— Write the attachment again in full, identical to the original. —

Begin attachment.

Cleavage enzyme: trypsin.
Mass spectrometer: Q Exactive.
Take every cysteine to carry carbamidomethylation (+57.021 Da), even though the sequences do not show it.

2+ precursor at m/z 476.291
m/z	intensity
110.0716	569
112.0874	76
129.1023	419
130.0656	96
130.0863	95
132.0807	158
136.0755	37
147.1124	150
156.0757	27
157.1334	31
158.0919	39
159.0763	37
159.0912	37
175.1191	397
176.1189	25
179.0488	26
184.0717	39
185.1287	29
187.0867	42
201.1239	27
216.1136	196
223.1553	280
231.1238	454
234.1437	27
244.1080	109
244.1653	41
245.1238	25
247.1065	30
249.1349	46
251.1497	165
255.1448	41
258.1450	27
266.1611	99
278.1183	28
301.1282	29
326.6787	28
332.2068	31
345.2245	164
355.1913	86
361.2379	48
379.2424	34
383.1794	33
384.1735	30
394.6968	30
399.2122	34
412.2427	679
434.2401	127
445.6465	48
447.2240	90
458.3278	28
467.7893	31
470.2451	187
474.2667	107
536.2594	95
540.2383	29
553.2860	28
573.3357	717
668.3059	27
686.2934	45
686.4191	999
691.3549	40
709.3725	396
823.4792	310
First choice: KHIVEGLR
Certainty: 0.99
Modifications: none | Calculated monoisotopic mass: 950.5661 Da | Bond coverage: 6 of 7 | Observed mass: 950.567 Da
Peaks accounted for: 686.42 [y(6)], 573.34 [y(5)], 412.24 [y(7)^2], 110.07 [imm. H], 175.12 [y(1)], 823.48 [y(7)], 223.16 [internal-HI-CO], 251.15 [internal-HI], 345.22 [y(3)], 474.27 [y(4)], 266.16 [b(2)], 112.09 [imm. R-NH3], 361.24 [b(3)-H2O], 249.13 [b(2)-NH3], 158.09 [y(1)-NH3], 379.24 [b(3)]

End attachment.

Cleavage enzyme: trypsin.
Mass spectrometer: Q Exactive.
Take every cysteine to carry carbamidomethylation (+57.021 Da), even though the sequences do not show it.

2+ precursor at m/z 476.291
m/z	intensity
110.0716	569
112.0874	76
129.1023	419
130.0656	96
130.0863	95
132.0807	158
136.0755	37
147.1124	150
156.0757	27
157.1334	31
158.0919	39
159.0763	37
159.0912	37
175.1191	397
176.1189	25
179.0488	26
184.0717	39
185.1287	29
187.0867	42
201.1239	27
216.1136	196
223.1553	280
231.1238	454
234.1437	27
244.1080	109
244.1653	41
245.1238	25
247.1065	30
249.1349	46
251.1497	165
255.1448	41
258.1450	27
266.1611	99
278.1183	28
301.1282	29
326.6787	28
332.2068	31
345.2245	164
355.1913	86
361.2379	48
379.2424	34
383.1794	33
384.1735	30
394.6968	30
399.2122	34
412.2427	679
434.2401	127
445.6465	48
447.2240	90
458.3278	28
467.7893	31
470.2451	187
474.2667	107
536.2594	95
540.2383	29
553.2860	28
573.3357	717
668.3059	27
686.2934	45
686.4191	999
691.3549	40
709.3725	396
823.4792	310
First choice: KHIVEGLR
Certainty: 0.99
Modifications: none | Calculated monoisotopic mass: 950.5661 Da | Bond coverage: 6 of 7 | Observed mass: 950.567 Da
Peaks accounted for: 686.42 [y(6)], 573.34 [y(5)], 412.24 [y(7)^2], 110.07 [imm. H], 175.12 [y(1)], 823.48 [y(7)], 223.16 [internal-HI-CO], 251.15 [internal-HI], 345.22 [y(3)], 474.27 [y(4)], 266.16 [b(2)], 112.09 [imm. R-NH3], 361.24 [b(3)-H2O], 249.13 [b(2)-NH3], 158.09 [y(1)-NH3], 379.24 [b(3)]